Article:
The right to protest is a fundamental right and a vital way for children to make their voices heard in a democracy, particularly when they are denied the right to participate in the democratic system by voting.
There is a long history around the world of children taking action to defend human rights, which continues today. Whether it is tackling racism, disability discrimination, the impact of climate change, or the treatment of refugees, children are standing up for human rights and making their voices heard.
Recently, the School Strikes for Climate had a powerful impact in 2019 as children around the world demanded government action on the climate crisis.
The UN Convention on the Rights of the Child provides vital rights for children who are campaigning for human rights, including rights to freedom of expression, freedom of association and freedom of peaceful assembly.
However, all too often the rights of child human rights defenders to take action and campaign in defence of human rights are restricted or denied.
Last year the Rights of Child Human Rights Defenders: Implementation Guide by Child Rights Connect was launched. It acknowledges that children are acting to defend human rights around the world and provides guidance on empowering them to do so without breaches of their own rights or unnecessary restrictions.
The guide describes the challenges and barriers which child human rights defenders face including: ‘not having access to information, including about their rights; not being taken seriously by adults; receiving physical and verbal abuse and threats online and offline; being prevented from action by their families, elders, schools or the police; and not having access to or information about effective supports or remedies.’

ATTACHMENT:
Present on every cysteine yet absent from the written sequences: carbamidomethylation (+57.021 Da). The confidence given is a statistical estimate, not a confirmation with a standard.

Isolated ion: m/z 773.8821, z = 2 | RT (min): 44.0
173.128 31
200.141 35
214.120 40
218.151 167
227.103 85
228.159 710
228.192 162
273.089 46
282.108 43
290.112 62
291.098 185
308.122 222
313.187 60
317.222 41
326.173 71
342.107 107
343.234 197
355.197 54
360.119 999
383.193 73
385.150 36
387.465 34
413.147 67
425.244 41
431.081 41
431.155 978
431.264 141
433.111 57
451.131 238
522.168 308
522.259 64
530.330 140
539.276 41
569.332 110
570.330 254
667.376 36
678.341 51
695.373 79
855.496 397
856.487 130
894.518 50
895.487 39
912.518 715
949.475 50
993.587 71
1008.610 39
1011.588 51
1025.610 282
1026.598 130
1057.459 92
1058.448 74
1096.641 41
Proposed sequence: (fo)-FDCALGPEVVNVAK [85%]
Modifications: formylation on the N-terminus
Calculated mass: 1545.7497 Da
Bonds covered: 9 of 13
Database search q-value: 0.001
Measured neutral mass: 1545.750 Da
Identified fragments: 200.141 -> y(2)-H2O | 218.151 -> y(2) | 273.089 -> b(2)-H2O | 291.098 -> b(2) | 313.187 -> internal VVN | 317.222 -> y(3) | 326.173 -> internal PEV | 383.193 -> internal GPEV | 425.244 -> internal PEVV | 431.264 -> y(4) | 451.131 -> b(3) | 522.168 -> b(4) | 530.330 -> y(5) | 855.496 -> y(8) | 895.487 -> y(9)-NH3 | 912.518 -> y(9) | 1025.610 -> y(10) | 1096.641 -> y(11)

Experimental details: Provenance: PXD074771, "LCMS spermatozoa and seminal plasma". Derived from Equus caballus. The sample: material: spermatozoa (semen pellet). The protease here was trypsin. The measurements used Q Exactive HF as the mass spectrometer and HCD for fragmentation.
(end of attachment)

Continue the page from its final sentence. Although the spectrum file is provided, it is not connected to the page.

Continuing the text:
Child Human Rights Defenders at School
Child human rights defenders also face punitive measures as school for exercising their rights to take action to defend human rights. Children may face disciplinary measures, including suspension from school, for their peaceful human rights activity, such as attending a protest.
We believe that children have the right to take action in defence of human rights, and should not be penalised for exercising their rights. We are launching a campaign to call on the nations of the UK to ensure that children are protected from being penalised at school for carrying out human rights defending activity.
Police, Crime and Sentencing Bill – Attack on the Right to Protest
Children protesting in defence of human rights face proposed new legislative restrictions. The Police, Crime and Sentencing Bill is currently in Parliament. It has been passed in the House of Commons and is now being considered by the House of Lords.
The Bill has been described as an assault on our freedoms, threatening the right to peaceful protest by giving the police more powers to restrict, criminalise and shut down peaceful protest.